Shanti has worked with the Kotak Mahindra group for more than twenty years, during which time she has established and led a number of profitable business divisions. Shanti is in charge of delivering complete consulting and financial solutions to top Indian corporations, PSUs, financial institutions, MNCs, and the government in her role as President, Corporate & Investment Banking at Kotak Mahindra Bank. Shanti has extensive experience in many different areas of investment banking, such as the capital markets, mergers and acquisitions, fixed income, fixed income syndication and advisory, the proprietary fixed income government securities business, and corporate banking (including working capital and project financing, transaction banking services, and treasury products. 

Shanti was the Executive Director and CEO of Kotak Investment Banking from 1998 till 2002, when she moved on to oversee the company’s Corporate Banking operations. Shanti has been with the company since 1994. She and her colleagues have led the company to the forefront of its industry and built a name for themselves as industry leaders known for their ability to execute ground-breaking deals, such as the first book-built issue in India, which introduced international best practices to the country’s capital markets.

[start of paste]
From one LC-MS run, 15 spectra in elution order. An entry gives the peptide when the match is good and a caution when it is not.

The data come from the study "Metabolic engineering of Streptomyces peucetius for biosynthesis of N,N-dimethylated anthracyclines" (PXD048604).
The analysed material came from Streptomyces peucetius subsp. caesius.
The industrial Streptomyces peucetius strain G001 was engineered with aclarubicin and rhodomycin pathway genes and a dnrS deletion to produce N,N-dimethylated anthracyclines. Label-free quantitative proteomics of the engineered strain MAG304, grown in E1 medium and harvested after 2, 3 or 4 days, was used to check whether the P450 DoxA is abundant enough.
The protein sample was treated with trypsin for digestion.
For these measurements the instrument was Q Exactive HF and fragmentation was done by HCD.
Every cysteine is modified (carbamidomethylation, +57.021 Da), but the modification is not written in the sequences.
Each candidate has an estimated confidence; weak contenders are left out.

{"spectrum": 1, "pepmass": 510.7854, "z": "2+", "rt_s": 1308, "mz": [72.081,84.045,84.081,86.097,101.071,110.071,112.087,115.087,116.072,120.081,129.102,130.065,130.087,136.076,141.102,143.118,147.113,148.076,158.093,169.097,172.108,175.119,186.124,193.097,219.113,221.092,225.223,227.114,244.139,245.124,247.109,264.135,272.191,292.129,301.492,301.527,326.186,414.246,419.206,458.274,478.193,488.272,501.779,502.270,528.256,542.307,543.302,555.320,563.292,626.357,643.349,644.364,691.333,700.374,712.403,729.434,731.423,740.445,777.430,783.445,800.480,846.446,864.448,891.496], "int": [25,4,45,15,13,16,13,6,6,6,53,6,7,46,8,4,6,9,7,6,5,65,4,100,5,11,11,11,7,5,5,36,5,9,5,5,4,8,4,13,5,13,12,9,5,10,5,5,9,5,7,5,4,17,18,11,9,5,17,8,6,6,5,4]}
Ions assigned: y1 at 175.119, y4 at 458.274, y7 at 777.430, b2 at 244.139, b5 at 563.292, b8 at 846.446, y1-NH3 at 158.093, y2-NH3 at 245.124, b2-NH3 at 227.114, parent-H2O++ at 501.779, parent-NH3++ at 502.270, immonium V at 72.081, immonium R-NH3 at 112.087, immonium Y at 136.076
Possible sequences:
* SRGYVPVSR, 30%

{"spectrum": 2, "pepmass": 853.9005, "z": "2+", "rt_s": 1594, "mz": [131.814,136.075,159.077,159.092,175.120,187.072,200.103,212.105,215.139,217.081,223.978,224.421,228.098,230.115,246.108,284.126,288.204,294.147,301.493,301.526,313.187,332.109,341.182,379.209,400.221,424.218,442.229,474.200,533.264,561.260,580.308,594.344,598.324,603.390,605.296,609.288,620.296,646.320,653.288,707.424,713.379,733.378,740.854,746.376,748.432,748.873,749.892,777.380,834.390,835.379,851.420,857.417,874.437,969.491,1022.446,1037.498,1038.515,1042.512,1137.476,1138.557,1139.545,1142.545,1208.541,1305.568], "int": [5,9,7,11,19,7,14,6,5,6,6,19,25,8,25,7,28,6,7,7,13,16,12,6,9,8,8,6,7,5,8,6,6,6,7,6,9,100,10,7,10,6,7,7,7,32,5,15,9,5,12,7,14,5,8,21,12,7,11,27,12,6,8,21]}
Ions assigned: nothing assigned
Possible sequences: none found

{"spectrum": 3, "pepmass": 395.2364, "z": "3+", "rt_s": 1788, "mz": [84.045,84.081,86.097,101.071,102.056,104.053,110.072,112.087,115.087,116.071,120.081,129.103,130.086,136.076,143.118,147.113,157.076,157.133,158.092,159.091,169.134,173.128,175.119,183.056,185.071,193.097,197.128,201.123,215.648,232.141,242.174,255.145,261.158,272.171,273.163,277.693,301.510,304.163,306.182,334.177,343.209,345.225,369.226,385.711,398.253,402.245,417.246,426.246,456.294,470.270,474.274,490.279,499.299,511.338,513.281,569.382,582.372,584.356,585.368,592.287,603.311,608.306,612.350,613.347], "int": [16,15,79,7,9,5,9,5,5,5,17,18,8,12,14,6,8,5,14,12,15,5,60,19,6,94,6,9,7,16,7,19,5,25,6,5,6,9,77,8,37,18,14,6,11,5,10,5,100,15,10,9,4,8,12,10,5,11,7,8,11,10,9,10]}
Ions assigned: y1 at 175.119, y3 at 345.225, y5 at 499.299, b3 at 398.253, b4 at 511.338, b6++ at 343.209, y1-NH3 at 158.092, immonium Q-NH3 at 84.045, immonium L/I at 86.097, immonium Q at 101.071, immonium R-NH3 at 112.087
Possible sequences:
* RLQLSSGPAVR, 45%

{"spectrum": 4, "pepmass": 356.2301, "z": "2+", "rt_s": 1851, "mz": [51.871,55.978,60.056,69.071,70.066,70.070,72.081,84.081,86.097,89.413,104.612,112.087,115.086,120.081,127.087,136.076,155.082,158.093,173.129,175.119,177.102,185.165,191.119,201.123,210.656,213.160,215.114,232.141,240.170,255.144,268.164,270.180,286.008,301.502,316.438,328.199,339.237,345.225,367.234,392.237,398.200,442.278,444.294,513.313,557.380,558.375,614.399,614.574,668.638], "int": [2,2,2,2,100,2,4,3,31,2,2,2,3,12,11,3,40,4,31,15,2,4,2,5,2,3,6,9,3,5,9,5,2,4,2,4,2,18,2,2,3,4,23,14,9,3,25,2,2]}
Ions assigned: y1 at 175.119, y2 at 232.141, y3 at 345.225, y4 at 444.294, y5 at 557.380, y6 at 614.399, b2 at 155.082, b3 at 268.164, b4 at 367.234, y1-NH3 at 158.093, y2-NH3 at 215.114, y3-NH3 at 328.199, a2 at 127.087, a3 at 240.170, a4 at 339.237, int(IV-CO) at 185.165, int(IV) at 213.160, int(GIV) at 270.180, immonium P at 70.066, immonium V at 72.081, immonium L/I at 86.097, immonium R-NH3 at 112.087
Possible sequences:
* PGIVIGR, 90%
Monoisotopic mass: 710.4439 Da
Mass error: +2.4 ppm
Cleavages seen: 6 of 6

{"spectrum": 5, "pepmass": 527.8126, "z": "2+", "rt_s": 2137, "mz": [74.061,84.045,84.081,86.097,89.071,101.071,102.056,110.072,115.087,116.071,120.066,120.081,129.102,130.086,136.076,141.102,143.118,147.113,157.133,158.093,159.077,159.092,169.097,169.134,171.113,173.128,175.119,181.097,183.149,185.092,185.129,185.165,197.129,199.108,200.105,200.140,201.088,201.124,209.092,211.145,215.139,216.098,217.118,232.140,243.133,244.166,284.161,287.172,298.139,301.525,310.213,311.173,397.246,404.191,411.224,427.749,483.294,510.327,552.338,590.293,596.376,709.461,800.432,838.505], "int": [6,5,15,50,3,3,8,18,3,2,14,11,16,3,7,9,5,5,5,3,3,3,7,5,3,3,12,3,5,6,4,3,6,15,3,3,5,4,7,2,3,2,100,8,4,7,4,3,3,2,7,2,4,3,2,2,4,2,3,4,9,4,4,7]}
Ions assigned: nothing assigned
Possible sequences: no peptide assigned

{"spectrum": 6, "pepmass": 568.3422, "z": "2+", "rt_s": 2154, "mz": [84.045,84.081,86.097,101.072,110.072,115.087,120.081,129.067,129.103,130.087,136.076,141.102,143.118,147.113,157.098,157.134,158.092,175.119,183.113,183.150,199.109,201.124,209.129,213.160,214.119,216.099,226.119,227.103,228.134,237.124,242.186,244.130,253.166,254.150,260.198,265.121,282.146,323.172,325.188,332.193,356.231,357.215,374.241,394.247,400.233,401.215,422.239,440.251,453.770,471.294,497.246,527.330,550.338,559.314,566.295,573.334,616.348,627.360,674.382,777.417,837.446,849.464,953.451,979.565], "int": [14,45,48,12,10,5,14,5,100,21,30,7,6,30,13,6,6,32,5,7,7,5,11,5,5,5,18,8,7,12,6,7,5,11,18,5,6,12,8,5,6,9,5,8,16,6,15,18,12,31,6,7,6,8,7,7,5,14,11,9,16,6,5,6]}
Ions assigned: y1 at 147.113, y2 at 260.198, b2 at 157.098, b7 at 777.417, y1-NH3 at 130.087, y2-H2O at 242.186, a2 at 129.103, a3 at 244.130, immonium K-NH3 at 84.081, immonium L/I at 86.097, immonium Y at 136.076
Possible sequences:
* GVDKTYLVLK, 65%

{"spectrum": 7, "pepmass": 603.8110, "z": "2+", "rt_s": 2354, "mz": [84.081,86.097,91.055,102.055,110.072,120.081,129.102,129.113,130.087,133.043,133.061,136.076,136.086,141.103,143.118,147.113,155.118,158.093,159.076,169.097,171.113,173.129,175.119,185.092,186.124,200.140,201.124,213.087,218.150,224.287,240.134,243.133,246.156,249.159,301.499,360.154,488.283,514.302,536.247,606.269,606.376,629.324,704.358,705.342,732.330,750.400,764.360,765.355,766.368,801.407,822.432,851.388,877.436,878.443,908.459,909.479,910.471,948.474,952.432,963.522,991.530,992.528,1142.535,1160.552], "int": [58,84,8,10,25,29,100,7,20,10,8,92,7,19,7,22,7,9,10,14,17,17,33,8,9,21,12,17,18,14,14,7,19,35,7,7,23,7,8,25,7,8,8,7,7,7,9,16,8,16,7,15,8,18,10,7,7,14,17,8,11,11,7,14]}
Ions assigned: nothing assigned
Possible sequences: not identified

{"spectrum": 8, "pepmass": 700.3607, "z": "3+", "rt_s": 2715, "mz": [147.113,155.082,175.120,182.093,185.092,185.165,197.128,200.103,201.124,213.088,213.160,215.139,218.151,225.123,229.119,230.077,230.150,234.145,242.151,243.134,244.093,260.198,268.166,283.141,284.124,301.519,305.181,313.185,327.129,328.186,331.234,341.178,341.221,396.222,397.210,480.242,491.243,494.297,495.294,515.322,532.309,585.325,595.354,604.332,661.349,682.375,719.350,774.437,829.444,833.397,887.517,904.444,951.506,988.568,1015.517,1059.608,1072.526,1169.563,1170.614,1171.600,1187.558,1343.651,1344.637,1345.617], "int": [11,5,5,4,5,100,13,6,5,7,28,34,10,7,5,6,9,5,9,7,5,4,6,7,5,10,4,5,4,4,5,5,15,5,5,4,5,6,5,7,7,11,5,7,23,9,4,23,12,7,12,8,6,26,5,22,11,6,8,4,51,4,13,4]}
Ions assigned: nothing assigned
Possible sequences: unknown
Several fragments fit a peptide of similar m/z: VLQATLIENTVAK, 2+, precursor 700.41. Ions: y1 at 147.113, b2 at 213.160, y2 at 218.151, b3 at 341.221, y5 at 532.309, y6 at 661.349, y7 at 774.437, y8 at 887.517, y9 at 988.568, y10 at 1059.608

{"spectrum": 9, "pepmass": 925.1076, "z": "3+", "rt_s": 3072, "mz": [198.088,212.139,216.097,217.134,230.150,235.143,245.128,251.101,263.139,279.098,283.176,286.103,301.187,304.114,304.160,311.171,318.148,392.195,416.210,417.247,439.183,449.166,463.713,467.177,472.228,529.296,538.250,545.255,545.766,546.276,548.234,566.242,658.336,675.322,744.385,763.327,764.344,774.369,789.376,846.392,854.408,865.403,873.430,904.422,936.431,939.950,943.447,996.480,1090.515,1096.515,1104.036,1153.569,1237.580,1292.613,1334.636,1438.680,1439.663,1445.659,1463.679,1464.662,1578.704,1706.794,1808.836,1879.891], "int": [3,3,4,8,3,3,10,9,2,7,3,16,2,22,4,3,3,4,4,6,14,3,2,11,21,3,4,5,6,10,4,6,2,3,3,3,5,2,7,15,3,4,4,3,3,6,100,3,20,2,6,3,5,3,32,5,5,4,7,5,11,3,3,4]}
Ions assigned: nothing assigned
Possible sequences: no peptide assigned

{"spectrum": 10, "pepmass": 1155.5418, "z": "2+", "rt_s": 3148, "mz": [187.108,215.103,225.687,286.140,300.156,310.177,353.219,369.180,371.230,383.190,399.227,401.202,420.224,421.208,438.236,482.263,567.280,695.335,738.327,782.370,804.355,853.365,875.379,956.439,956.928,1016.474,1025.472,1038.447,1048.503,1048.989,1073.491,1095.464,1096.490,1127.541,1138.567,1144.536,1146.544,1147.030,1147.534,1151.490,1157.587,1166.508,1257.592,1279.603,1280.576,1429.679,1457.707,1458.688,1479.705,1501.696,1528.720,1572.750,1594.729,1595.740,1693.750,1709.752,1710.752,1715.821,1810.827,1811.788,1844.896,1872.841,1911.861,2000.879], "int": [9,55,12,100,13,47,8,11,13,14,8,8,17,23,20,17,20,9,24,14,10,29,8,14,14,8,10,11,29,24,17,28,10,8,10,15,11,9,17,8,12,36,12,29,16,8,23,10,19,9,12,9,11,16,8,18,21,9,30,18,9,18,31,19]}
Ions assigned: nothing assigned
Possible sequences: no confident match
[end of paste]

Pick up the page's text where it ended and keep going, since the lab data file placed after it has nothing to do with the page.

For a little time before she joined the Kotak Mahindra team, Shanti worked in the corporate banking & treasury department at Bank of Nova Scotia – the Canadian International Bank. Shanti has a Bachelor of Commerce from the University of Mumbai’s famed Sydenham College and certificates in both Chartered Accountancy and Cost and Works Accountancy.

Women in Banking: Ranjana Kumar

Ranjana Kumar is a well-known Indian banker with about 44 years of expertise in a variety of roles. Mrs. Ranjana Kumar is an accomplished scholar with a Bachelor of Arts and a Gold Medal. Having served as the Chairperson and Managing Director of Indian Bank, the Chairperson of the National Bank for Agriculture and Rural Development (NABARD), the Executive Director holding concurrent charge as the Chairman and Managing Director of Canara Bank, and the Chief Executive Officer of the US Operations of Bajaj Auto.